Soda, also referred to as soda pop, pop, a soft drink, or tonic, is a non-alcoholic beverage made of carbonated water, sugar or an artificial sweetener, and flavoring.
It is typically served cold or over ice. The most popular flavors of soda today include cola, lemon-lime, root beer, orange, and ginger ale.
The history of soda is actually pretty interesting, telling a story about how people and beverages have changed over the years.
Read on to learn how soda was first created and how it has become the bubbly drink we know today.
History of Soda
1767: Carbonated water was invented by Joseph Priestly when he took a bowl of water and suspended it over fermenting beer, which infused the water with carbon dioxide.
Another method of carbonization was invented in 1771 by Torbern Bergman who was hoping to improve his health by recreating the mineral water found in springs. Mineral water was believed to provide health benefits including aiding digestion.
1806: Benjamin Silliman purchased a machine for carbonating water and started to sell mineral water in Connecticut. When the water became popular, he built a larger machine and designed a pump room, opening the first soda fountains in New York City and Baltimore.
1809: Practical Treatise on Brewing was published, and included what is believed to be the first mention of ginger beer.
This combination of natural or man-made mineral water with ginger was believed to be healthy and was promoted by those who advocated temperance, or the avoidance of alcoholic beverages.
1832: The first mass-produced soda fountains were manufactured, and they included features that improved the taste of the soda they provided. The machines used carbonated water mixed with a syrup made from sugar and flavorings to make soda.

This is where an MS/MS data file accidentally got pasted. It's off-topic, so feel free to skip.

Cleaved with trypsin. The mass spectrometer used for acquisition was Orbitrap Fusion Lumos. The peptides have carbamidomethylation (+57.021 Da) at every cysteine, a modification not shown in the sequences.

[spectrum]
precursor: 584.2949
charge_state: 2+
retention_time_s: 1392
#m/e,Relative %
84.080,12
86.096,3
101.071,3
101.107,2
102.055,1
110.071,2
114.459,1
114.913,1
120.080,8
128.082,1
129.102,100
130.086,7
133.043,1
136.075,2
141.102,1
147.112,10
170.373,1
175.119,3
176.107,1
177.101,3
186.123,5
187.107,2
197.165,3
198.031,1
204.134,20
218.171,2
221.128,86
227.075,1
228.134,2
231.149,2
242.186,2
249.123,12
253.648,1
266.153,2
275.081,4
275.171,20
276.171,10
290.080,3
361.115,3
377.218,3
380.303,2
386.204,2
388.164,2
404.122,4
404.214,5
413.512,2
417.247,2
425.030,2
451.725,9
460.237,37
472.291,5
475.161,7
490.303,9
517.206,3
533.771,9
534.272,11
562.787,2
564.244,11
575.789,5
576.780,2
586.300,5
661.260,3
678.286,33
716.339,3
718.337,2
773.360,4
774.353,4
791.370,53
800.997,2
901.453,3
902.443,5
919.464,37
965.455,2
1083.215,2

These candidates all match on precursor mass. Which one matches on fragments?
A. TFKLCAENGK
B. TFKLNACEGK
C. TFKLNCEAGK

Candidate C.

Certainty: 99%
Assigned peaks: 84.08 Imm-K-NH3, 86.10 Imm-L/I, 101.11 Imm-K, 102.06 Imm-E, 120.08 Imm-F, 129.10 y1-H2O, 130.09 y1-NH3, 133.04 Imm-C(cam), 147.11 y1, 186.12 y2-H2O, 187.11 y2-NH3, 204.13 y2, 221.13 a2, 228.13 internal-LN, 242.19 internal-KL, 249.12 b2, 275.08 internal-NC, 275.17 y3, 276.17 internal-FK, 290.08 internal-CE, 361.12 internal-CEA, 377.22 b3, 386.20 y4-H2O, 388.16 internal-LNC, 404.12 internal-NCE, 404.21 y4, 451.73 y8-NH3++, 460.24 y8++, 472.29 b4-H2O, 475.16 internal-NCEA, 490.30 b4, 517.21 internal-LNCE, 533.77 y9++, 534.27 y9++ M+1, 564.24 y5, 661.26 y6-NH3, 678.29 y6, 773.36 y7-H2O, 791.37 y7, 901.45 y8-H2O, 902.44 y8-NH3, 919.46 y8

As the machines became popular, more companies began to manufacture soda fountains.
In 1891, Tufts, Puffer, Lippincott and Matthews, the four largest soda fountain companies, formed a trust. The trust, called the American Soda Fountain Company, had a monopoly in the fledgling soda industry, forcing smaller players out and controlling prices.
The first soda fountains were designed with the ability to store ice, which was used to cool the soda before the advent of refrigeration.
Many pharmacies added soda fountains because they could mix medicines with soda to improve their taste. Eventually, customers would come in the drugstore for the soda alone.
1876: Charles Hires introduced root beer at the 1876 Philadelphia Centennial Exhibition. The first commercially-available root beer was made from a recipe Hires created while on his honeymoon and included over twenty-five ingredients, including berries, herbs, and roots.
Root beer originated during colonial times, along with other soft drinks such as birch beer, ginger beer, and sarsaparilla beer, all of which were brewed for personal consumption but were not available commercially until Hires introduced his creation at the Exhibition.
Hires Root Beer is still sold today. The brand is owned by the Dr. Pepper Snapple Group.
1885: Charles Alderton invented Dr. Pepper at the drugstore where he worked in Waco, Texas. The drink was named after a friend of the owner of the drugstore, Dr. Charles Pepper.